What to Write?

By William E. Dempsey

I’m staring at the dreaded blank screen, page one of my next manuscript, wondering what to write. The most common, albeit well worn, advice is to write about what you know. The problem is that many people know what I know. How can I find a way to make what I know exciting enough for others to want to read about it?

The first important element to remember is that this tome will be fiction. It doesn’t have to withstand the scrutiny of an over enthusiastic fact-checker. I prefer historical fiction, so the underlying story must be factually correct. I have now narrowed my thinking somewhat. The next logical step is to pick an event or era to serve as the foundation of the story and the starting point for the necessary research. Ah, since I’m a lot older than most people on the planet are, maybe I do know some things the younger masses don’t.

Last night on TV, I watched a man interview young people on Malibu Beach. It was President’s Day, so his questions involved American history and her presidents. He held up a picture of Abraham Lincoln and asked a young woman who it was. She guessed, “George Washington.” He then asked a college-aged man, “Who won the Civil War?” The immediate response was, “America.” I’m on safe ground, better prepared for this task than I had imagined.

I make a cup of coffee—thinking always makes me thirsty. Okay, how about World War II. Most Americans alive today were born well after the war ended. That might make it interesting reading, but thousands of books have already told those stories. Maybe the Korean conflict? No, same problem; lots of writing has already been done on the subject. More coffee. How about the Cuban Missile Crisis of 1962? By Job, I’ve got it. The event happened over fifty years ago, so it meets the time requirement of the genre. I was remotely involved, which always helps. That’s it, keyboard—ready; mouse—ready; fingers don’t fail me now:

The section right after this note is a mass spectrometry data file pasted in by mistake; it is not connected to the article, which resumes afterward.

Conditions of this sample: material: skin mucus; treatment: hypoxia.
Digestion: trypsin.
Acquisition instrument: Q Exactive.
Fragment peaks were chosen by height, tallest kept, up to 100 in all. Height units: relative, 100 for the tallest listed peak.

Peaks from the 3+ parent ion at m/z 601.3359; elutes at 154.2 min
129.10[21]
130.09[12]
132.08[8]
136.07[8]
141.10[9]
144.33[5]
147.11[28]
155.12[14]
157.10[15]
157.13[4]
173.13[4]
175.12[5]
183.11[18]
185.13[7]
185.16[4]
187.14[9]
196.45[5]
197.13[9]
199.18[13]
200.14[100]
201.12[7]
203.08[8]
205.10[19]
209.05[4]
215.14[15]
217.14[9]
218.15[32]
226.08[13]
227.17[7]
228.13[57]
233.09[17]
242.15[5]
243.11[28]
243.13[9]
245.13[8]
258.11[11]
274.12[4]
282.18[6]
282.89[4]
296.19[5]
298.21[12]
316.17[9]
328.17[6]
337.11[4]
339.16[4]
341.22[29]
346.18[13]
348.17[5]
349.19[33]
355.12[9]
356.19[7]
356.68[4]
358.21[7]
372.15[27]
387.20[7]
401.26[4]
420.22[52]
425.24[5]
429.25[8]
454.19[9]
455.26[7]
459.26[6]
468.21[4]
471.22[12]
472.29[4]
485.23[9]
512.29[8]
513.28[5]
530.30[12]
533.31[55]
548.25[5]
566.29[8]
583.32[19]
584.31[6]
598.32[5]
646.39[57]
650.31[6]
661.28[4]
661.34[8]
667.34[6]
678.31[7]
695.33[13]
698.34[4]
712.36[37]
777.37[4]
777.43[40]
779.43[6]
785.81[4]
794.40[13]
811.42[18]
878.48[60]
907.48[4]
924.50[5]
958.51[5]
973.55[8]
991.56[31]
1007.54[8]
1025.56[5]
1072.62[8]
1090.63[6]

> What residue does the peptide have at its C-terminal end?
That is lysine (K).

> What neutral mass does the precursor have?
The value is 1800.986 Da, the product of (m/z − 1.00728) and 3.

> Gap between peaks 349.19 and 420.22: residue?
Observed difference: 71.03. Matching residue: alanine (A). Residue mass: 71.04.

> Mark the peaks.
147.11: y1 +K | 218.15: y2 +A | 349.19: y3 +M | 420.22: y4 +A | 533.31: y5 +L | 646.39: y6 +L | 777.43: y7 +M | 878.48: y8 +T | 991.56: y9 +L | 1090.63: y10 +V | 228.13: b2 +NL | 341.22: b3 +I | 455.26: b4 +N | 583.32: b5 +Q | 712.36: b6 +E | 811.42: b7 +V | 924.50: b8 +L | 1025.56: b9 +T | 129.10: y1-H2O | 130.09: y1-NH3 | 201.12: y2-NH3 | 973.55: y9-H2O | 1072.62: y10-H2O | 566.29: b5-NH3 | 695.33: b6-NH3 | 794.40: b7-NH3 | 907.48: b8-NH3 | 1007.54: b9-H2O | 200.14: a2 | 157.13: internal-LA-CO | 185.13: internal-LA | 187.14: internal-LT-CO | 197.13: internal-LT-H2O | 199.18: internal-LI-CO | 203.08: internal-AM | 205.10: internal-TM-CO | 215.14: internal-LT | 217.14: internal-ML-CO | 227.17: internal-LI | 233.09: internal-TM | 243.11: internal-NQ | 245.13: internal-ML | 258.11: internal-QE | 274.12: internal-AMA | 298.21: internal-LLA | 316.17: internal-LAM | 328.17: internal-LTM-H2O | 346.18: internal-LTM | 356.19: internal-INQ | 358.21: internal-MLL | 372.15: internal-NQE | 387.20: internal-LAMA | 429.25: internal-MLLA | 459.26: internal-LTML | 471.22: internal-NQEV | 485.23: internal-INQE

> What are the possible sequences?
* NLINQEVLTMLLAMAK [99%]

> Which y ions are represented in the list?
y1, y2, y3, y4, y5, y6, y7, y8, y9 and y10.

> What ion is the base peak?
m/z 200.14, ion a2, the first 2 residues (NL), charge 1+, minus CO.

“It was a dark and stormy night when the crisis began …”

One thought on “What to Write?”

  1. What to Write

    For many years I wrote poetry alone. Poems would come to me at inconvenient times, the middle of the night, while driving on the expressway, at the doctor’s office, while shampooing the dog.

    Just like Ruth Stone they would fly through me, and I had to jot them down or they would disappear forever. Some poems poured from my fingers onto the keys completely intact. I never had to change a word.

    Others labored for days, months, and sometimes years before they were finalized and fit to be released to the poetry world. I never sit down at my desk with the intention of writing a poem. It doesn’t happen that way for me. It somehow finds me, and I begin to write.

    I was told by a close writer friend whenever I attempted to write a story to stick with poetry and art; that he was the story writer. I believed him, until I took a seasonal evening job working at the IRS as a Tax Examiner.

    In order to get through the tedious training, I would jot notes down studiously as if paying attention to the instructor. I would take the notes home, and in the morning send out an email of the previous night’s curious and hilarious practices of IRS training to my old co-workers, friends and family.

    After the first couple of days of emails, I was a bit late in getting my daily email out. I received a number of emails expressing concern that they had not received their email of the day. It turned out to be the first thing they looked for each morning, whether home or at work to be devoured along with a cup of coffee.

    I learned that if the subject matter is interesting enough to keep your readers coming back for more, then you can write about pretty much anything, even the IRS. Of course the IRS Chronicles has been edited over time, as I learned to be a better writer, but I had the kernel of the story intact, and it was eventually published.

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